Federal Judge Dismisses Lawsuit By Former Mount Ida Students

A car drives past the Mount Ida College sign on Carlson Avenue in Newton. (Jesse Costa/WBUR)
A car drives past the Mount Ida College sign on Carlson Avenue in Newton. (Jesse Costa/WBUR)

Federal Judge Richard Stearns has dismissed a lawsuit by former students of the now-closed Mount Ida College.

When the college closed abruptly in April 2018, it left 1,400 students scrambling to find a place to continue their education.

Students, parents, members of the Legislature and the Board of Higher Education, as well as Attorney General Maura Healey, expressed concern that the college, aware of its severe financial problems, had not given enough advance warning that it could close prematurely.

Several former students sued for breach of contract. The lawsuit is funded by Bob Hildreth, the principal funder of WBUR's Edify.

Stearns ruled that "merely paying tuition in exchange for an education does not create a contract."

The students also claimed Mount Ida and its officers had committed fraud by not disclosing that college did not have the wherewithal to remain open through the end of their education. Judge Stearns found that there was no fraud, because Mount Ida's audited publicly available financial disclosures revealed that the college had been operating at a deficit since 2015.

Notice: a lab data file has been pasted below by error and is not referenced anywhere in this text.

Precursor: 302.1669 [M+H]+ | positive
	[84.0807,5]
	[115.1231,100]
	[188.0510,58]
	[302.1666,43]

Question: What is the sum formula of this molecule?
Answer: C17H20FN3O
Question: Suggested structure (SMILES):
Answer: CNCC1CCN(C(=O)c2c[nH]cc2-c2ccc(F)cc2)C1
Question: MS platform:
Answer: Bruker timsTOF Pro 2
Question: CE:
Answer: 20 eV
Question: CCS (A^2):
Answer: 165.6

Stearns reaffirmed previous court rulings that in Massachusetts, colleges do not have a fiduciary duty to their students.

Howard Cooper, the attorney for former Mount Ida President Barry Brown, welcomed the decision.

"I think President Brown, along with the entire staff and trustees of the college, thought that they were going to keep the school going," Cooper said in an interview. "They had spent the better part of a year negotiating a merger with Lasell [College]."

Hildreth called the ruling "appalling."

"Not just for the hundreds of students who were harmed by Mount Ida's fraud and violations of trust, but for all college students in Massachusetts," he said in a statement. "If Mount Ida can blatantly ignore state regulations and basic consumer protections and still escape accountability, what is to stop other colleges from doing exactly the same thing?"

Attorneys for the students are considering whether to appeal. They have until June 27 to do so.

This article was originally published on May 28, 2019.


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Fred Thys Reporter
Fred Thys reported on politics and higher education for WBUR.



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